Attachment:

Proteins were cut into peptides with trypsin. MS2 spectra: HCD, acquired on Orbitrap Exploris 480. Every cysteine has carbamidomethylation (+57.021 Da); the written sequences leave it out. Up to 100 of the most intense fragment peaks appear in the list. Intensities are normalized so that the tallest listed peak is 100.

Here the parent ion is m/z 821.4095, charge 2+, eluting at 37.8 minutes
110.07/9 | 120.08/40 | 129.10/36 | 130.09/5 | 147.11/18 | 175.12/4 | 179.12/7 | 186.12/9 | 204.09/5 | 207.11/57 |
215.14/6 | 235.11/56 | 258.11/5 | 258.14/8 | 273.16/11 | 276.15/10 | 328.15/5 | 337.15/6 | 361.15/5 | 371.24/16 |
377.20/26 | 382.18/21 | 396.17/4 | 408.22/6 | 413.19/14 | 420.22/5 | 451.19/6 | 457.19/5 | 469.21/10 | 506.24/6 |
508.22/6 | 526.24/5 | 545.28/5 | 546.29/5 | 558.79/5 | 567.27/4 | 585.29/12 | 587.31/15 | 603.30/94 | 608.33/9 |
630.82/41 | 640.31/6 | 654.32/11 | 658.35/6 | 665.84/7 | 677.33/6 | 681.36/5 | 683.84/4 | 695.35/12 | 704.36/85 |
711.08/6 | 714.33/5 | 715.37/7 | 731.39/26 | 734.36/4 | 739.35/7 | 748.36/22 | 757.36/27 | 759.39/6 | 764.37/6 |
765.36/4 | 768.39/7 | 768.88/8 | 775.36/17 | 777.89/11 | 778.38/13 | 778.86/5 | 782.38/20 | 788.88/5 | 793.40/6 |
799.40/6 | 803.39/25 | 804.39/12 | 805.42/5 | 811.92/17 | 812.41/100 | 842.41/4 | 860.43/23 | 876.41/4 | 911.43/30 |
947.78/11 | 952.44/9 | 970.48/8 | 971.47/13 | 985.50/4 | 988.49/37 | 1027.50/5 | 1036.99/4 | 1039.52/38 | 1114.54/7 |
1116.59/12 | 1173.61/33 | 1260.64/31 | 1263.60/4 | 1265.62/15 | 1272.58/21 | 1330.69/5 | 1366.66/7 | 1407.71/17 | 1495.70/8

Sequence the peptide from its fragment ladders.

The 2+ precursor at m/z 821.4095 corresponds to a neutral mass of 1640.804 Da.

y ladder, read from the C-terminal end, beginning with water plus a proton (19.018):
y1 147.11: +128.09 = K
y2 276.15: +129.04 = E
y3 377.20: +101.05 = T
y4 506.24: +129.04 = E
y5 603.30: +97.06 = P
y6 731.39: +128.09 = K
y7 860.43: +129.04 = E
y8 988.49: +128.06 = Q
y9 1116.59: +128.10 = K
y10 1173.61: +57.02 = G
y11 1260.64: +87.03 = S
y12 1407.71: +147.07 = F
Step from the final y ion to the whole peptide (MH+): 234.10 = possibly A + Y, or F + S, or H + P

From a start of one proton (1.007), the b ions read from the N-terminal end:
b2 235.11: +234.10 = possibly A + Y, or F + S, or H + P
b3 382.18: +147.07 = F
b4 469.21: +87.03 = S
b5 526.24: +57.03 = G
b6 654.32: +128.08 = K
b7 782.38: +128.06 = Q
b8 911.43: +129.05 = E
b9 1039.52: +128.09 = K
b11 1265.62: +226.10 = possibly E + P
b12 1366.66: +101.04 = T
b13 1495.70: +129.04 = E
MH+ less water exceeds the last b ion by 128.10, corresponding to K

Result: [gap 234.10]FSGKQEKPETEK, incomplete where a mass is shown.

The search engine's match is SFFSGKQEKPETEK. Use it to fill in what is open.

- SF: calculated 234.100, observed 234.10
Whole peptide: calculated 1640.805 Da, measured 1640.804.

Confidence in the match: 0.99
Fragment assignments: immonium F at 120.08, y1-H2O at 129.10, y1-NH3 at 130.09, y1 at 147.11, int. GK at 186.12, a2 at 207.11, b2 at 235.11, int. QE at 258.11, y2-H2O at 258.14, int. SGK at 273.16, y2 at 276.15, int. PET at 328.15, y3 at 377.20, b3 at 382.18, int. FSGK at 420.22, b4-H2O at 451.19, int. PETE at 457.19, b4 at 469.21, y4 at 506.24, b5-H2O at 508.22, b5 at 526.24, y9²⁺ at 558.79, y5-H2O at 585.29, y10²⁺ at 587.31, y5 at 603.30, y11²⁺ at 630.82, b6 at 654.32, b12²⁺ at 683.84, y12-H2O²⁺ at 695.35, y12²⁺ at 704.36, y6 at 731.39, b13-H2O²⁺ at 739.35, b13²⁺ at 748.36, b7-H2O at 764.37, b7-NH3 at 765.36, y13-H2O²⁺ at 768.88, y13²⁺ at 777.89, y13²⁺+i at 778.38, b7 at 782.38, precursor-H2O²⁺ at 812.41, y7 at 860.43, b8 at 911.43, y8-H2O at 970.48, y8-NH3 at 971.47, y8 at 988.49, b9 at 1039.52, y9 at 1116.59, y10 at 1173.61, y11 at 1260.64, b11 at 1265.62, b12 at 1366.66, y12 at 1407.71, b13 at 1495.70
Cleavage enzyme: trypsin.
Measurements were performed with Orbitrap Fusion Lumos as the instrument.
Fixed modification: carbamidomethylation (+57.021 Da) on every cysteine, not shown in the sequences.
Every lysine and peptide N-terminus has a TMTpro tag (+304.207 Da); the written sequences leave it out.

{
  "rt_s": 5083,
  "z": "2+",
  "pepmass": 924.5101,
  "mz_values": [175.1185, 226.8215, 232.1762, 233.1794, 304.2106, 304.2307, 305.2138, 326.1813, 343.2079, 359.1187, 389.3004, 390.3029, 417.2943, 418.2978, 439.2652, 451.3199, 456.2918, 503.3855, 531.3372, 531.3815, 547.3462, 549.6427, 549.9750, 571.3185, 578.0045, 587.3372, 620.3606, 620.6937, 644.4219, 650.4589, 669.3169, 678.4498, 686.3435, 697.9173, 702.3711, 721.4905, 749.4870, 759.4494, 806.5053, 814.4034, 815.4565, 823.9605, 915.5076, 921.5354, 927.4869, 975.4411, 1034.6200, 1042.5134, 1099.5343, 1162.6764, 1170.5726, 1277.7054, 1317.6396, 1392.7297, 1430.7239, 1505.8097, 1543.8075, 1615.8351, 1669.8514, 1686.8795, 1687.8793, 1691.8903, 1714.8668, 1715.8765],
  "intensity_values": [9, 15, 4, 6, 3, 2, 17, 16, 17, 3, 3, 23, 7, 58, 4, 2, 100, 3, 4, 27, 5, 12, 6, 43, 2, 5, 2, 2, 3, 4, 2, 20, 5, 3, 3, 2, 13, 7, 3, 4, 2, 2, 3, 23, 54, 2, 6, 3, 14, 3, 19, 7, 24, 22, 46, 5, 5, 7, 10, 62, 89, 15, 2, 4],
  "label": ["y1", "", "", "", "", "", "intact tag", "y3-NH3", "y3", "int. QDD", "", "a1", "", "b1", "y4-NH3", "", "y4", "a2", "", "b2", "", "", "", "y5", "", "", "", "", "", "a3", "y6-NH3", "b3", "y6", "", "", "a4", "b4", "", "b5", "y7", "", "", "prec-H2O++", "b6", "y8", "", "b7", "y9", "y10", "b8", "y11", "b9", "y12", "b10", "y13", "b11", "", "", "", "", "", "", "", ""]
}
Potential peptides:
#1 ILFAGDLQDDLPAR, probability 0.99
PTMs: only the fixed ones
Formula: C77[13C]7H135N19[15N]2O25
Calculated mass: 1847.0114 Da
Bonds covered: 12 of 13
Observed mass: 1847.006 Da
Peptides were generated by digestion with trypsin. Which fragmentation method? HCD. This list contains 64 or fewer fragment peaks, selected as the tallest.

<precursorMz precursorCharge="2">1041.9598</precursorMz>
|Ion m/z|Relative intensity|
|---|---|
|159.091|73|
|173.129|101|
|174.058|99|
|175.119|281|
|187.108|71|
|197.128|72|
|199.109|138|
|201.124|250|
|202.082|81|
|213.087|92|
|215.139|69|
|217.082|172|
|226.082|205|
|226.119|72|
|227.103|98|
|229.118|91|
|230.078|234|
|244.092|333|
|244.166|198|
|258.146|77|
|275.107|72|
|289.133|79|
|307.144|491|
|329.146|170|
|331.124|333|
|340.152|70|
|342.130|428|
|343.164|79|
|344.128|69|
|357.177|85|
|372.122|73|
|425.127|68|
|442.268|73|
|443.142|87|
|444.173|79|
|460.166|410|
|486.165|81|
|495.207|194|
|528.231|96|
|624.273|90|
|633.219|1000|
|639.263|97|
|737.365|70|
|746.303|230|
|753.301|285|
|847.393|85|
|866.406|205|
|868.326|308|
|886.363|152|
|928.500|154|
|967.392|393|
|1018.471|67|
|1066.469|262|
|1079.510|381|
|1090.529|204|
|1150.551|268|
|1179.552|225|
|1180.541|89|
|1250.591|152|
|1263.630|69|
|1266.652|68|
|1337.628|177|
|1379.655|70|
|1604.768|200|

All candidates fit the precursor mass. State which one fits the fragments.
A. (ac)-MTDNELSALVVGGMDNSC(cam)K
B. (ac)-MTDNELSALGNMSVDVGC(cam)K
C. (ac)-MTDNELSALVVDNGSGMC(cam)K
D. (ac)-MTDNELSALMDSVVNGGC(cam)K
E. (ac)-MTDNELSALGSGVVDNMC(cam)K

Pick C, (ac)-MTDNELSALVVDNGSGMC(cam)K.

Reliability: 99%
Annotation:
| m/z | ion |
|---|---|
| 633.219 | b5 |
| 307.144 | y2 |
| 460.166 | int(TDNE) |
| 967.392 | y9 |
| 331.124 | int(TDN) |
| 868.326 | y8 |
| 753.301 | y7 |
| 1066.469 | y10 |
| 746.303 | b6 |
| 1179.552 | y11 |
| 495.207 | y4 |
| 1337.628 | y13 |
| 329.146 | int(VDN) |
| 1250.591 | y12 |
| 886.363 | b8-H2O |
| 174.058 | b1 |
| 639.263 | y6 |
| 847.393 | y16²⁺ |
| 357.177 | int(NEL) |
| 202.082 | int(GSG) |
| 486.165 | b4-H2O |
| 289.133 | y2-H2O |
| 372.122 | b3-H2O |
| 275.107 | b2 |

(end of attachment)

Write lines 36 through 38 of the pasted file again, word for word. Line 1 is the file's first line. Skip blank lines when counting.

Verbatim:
b8 911.43: +129.05 = E
b9 1039.52: +128.09 = K
b11 1265.62: +226.10 = possibly E + P